Two other points though. I do think that there is a question of adjustment. This is one of the reasons that some LC diets have initial periods to make people better able to use body fat as a fuel source. I’m sure the paleo people would tell you that Grok didn’t have a high carb diet, but he was able to hike and run plenty :).

    Finally, I think people who do well on carbs should quite happily continue to eat them. But I myself find some of the arguments that the paleo/primal and Weston Price folks make about grains to be compelling. Because of anti-nutrients in grains (e.g., lectins, saponins, phytic acid), the former advocate no grains, while the latter advocate proper preparation. Anyone with any kind of auto-immunity issues might want to check these groups out.

    BTW, I thought this was a really nice article on the question of grains:

    Beth’s last blog post..A disturbing reason why BMI is predictive =-.

  2. Julie Trevor says:

    Good read, Marsha. One of the best things about my experience at Green Mountain was the opportunity to invest in… “The first principle of wellness is paying attention to what your body is trying to tell you.”
    I discovered (confirmed actually) that I really need animal protein in the morning i.e. eggs. Without them, I am hungry and craving all day.
    And, I can’t tell you how pleased I was to see bananas; the perfect snack, dessert, comfort food – for me.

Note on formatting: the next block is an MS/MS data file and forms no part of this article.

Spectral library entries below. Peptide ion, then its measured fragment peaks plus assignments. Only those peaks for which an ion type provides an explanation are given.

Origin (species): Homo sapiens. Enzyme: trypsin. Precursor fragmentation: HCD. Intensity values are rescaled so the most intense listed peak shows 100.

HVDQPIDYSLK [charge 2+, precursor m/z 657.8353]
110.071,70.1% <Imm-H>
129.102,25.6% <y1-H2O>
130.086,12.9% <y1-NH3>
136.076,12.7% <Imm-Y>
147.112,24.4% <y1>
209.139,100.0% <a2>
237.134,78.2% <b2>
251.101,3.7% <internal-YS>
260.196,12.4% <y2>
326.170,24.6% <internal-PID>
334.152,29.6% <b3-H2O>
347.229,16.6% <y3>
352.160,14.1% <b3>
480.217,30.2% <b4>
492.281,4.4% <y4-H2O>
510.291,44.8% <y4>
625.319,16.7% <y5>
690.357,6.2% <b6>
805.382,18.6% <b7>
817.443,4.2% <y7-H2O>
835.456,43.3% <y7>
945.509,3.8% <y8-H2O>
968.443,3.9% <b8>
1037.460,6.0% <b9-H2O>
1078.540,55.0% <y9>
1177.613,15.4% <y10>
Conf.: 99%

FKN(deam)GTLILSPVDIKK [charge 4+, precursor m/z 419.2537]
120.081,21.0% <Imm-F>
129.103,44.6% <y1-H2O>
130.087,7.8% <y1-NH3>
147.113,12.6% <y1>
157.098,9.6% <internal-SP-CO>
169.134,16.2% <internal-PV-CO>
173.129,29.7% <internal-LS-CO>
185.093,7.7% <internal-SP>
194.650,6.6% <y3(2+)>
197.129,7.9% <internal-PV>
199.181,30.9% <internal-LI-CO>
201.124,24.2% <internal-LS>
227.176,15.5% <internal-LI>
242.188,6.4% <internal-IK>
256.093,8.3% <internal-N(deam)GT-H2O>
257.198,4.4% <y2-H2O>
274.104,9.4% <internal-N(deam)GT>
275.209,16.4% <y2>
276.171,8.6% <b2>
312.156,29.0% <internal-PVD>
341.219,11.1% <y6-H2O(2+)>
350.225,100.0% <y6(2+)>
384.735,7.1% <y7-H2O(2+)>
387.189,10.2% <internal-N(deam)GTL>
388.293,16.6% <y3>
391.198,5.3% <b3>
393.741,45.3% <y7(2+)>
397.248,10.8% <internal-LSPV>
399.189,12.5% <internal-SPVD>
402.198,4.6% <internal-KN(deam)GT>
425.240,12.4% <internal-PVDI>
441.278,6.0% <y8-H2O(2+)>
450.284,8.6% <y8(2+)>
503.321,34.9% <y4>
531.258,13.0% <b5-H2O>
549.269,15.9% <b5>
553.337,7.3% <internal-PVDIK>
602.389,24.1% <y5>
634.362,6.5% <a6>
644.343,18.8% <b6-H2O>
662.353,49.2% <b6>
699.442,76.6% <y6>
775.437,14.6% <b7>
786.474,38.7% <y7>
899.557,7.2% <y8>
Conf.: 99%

Wish I could be there for the “Food as Medicine” week, but Florida is calling…

  3. Julie says:

    Great post Marsha. I think once we let go of the “dieting” mentality it’s quite a bit easier to eat mindfully. Obviously this is easier said than done for so many. You offer a great resource for those who need to get back in touch with their unique dietary needs in a healthy way.

  4. Marsha says:

    @Julie Trevor — So glad you’re finding what works for you! And with the temps what they were this weekend in Vermont, I’m with you on Food as Medicine in Florida! Although I do love snowshoeing….

    @ Beth — Great information! Appreciate the links. I personally am not so much a fan of grain carbohydrates as vegetable carbohydrates but I do think it’s a matter of people finding out for themselves what works for them. Once we all do, we may find we’re more alike than not, but with all the diet trauma we’ve experienced in this country in the past 50 years, we need the freedom to find this out for ourselves for it to “stick.”

    @ Julie — Guess I echo your comment in my note to Beth above. 🙂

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About the Author

Marsha Hudnall, MS, RDN, CD

If you’re looking for an embodiment of dedication disguised as obsession, look no further. Marsha is a registered dietitian who has spent the last four decades working to help women give up dieting rules and understand how to truly take care of themselves. Her mission in life is to help women learn to enjoy eating and living well, without worries about their weight. She encourages women to embrace their love of food, which you might call being a foodie. If so, it’s appropriate because being a foodie means you pay attention when you eat. That’s a recipe made in heaven for eating well. Marsha is the President and Co-Owner of Green Mountain at Fox Run.